ACE IN THE HOLE, ACE UP (ONE’S) SLEEVE, and ACHILLES’ HEEL: American English Idioms #1

Welcome to American English Idioms: Lesson 1. In this lesson you have 3 American English idioms to read, listen to, translate, and pronounce in English. Please focus and do your best so that you can learn and improve your knowledge of American English idioms. Don’t forget to use the comments section below to share your thoughts and what you’ve learned today.

Directions 1: Watch the video 2 or more times, and pay close attention to the audio and text.

Directions 2: Read the following text in English, then translate it using the translator on this page into your language if needed. When you finish, feel free to write a comment in the comments section below and let us know how you feel about what you’ve learned, as well as what you’ve learned.


This term has been used to describe the use of any tactic in order to produce results. It is often seen in poker games, where one player may have position over another, where he or she conceals his hole card until the time when it might be most powerful to reveal it.

ACE in the hole is a device that gives a person an advantage in a conflict. This is usually by revealing information that threatens the opponent’s plan or position. The formula for this device is often to withhold key information which can then be revealed at key moments. By withholding this information, as well as any other strategies, the opponent will be unprepared and outmatched.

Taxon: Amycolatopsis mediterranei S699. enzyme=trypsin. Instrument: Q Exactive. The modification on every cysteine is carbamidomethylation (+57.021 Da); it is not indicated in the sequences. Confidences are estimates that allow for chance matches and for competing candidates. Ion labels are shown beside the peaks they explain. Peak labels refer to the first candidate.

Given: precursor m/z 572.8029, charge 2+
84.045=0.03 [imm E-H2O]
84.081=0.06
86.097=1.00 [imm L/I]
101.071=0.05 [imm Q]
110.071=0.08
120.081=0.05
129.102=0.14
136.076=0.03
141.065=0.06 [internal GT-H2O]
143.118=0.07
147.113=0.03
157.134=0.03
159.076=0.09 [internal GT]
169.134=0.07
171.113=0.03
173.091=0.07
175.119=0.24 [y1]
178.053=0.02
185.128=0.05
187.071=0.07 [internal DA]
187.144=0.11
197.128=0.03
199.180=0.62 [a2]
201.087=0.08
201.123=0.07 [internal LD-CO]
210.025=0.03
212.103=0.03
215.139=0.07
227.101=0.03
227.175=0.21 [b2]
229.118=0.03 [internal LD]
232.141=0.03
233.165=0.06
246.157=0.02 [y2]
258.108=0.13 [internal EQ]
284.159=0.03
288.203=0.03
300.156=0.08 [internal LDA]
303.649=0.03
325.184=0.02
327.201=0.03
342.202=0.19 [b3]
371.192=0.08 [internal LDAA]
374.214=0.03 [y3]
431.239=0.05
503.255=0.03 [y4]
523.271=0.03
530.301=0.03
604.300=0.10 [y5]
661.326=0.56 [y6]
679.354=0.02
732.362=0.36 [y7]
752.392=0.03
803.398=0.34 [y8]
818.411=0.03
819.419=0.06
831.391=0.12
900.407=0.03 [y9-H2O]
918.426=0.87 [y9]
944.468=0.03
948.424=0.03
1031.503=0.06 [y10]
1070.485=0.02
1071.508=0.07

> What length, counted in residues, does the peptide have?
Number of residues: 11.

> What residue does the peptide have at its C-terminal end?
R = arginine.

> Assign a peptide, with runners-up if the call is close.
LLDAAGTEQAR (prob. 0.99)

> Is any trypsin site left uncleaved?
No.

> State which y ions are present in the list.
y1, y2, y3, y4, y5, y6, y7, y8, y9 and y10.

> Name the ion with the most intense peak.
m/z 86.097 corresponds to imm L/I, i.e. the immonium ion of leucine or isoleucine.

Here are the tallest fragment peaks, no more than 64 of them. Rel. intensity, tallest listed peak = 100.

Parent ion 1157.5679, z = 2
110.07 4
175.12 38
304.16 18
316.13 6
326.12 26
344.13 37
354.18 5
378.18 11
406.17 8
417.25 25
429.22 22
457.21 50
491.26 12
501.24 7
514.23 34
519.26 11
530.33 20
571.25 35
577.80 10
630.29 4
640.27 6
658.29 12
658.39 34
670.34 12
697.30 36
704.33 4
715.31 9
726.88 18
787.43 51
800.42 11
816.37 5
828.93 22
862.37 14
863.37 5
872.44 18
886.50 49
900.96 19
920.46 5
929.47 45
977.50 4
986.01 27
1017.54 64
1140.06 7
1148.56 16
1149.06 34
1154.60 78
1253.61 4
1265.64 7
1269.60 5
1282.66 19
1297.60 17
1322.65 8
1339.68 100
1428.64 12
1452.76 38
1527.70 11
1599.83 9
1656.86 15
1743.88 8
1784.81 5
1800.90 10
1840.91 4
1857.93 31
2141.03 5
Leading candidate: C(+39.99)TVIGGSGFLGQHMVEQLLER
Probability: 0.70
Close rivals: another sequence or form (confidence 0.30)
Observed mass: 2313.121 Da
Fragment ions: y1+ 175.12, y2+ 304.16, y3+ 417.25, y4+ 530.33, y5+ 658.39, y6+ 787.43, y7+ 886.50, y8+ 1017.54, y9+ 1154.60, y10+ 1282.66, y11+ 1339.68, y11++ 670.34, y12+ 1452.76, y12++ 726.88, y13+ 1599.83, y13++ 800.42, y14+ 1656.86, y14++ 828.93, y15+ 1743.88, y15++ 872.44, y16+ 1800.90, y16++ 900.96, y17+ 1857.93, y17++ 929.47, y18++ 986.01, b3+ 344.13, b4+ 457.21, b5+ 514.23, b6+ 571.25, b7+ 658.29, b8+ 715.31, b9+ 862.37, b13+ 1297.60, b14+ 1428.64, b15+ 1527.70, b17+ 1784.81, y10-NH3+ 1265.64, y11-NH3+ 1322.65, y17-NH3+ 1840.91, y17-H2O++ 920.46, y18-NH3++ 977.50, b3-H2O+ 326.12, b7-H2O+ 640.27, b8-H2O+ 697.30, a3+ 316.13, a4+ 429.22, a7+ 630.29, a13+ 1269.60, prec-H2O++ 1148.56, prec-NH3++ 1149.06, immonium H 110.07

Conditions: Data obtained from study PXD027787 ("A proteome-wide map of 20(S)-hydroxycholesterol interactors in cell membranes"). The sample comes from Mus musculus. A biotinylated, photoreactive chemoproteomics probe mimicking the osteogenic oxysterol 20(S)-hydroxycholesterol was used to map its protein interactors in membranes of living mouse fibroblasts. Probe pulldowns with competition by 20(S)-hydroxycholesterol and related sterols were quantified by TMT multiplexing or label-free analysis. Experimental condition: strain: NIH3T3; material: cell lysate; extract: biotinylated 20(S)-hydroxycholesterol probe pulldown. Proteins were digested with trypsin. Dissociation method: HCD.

ACE in the hole is an idiom which describes a person or thing that has a single chance of success, and may be used to describe a last resort.

An American card game called ace-in-the-hole dates back to at least 1850, and may refer to the ability of the best card in one’s hand to win if played right. The idiom is thought to have been coined during the Prohibition era when people would play poker while drinking alcohol illicitly.

An ace or a hole is a card dealt to or held by the player. If the player is dealt an ace, they have “ace in the hole” and can later use this card to represent any other suit without having to draw another card.


The phrase ACE UP (ONE’S) SLEEVE means to prepare for a tough situation or provide one with the necessary knowledge, skills, and experience in advance. The phrase derives from the practice of wearing one’s coat sleeve rolled up to provide extra protection from rain. In recent years, people have been using the phrase more commonly in reference to preparing for a difficult task.

One of the most common and well-known practices in academia is an expression known as “ace up one’s sleeve,” which is a figurative term meaning to save something for later. This phrase typically applies to academics because while we may not always know what point we want to make, we will often have some information that we plan on revealing at a later time.

ACE UP ONE’S SLEEVE is a term that means to reveal one’s cards in a poker game, usually when gambling with an opponent who has been successful. In other words, the ACE UP ONE’S SLEEVE strategy is used when it’s necessary to admit to an error or flaw. This strategy is often used when trying to avoid conflict or confrontation by revealing personal information.